“Who was I kidding? Being with one woman and constantly thinking of another was using.”
Genres, Themes, Actors, and Directors:
… though it’s refreshing to see Anspach so instantly resolute about leaving him, and staying in control of her own life from then on. Indeed, the film’s entire focus is on Blume eating crow, which holds a certain type of morbid fascination for anyone who’s ever been deceived. Could this movie be considered a lengthy paean to the strength and tenacity of survivors?
Perhaps so — at least until a crucial sequence later in the film when our sensibilities are once again shattered, and we wonder how (or if) we can forgive the perpetrator in question. The culminating sequence (echoing the opening honeymoon flashback) is an impossibly romantic elegy, set in a Roman plaza while “Tristan and Isolde” is being performed, which gives a hint about Mazursky’s frame of mind with this entire story: he is looking for toeholds in the messiness of life and love.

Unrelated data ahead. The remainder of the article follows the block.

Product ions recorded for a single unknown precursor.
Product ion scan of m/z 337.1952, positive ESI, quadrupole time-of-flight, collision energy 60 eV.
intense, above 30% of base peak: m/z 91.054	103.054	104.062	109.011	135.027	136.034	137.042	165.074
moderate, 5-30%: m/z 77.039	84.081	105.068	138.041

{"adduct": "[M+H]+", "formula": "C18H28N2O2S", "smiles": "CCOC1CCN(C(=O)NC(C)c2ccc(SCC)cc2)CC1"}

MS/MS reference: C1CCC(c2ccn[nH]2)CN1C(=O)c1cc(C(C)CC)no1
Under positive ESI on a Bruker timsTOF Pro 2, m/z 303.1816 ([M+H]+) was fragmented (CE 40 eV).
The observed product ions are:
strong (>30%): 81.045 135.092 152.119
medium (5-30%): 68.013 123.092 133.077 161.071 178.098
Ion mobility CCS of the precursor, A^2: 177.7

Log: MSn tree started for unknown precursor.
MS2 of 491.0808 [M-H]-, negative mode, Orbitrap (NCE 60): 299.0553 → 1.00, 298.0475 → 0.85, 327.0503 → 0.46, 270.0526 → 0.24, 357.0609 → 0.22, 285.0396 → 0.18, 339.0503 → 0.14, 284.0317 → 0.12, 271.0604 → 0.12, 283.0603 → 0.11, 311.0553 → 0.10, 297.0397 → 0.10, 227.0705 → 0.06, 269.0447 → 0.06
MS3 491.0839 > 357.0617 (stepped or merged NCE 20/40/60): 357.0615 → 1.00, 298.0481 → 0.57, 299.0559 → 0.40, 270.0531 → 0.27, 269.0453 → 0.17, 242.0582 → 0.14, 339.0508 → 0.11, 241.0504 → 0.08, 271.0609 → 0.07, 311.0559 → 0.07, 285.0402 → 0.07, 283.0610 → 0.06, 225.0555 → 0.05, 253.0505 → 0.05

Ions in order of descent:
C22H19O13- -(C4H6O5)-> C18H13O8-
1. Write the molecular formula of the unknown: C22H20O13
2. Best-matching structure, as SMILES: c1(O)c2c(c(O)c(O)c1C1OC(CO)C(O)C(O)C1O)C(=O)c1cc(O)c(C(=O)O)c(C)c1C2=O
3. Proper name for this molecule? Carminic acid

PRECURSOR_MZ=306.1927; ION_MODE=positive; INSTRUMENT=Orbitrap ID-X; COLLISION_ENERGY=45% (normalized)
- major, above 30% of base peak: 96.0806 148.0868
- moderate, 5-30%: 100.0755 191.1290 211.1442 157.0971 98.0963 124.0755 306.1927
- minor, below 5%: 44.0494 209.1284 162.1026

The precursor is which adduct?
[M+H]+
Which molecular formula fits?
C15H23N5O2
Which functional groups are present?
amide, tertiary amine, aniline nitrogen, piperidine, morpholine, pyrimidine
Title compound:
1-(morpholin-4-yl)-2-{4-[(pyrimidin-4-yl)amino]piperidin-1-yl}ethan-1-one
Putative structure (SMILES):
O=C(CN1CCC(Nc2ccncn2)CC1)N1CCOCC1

The lead actors are both excellent, as are supporting players Kristofferson (playing laid-back Elmo):
… Marsha Mason as Segal’s understanding new lover:
… and Shelley Winters as one of Blume’s distraught clients.
Notable Performances, Qualities, and Moments: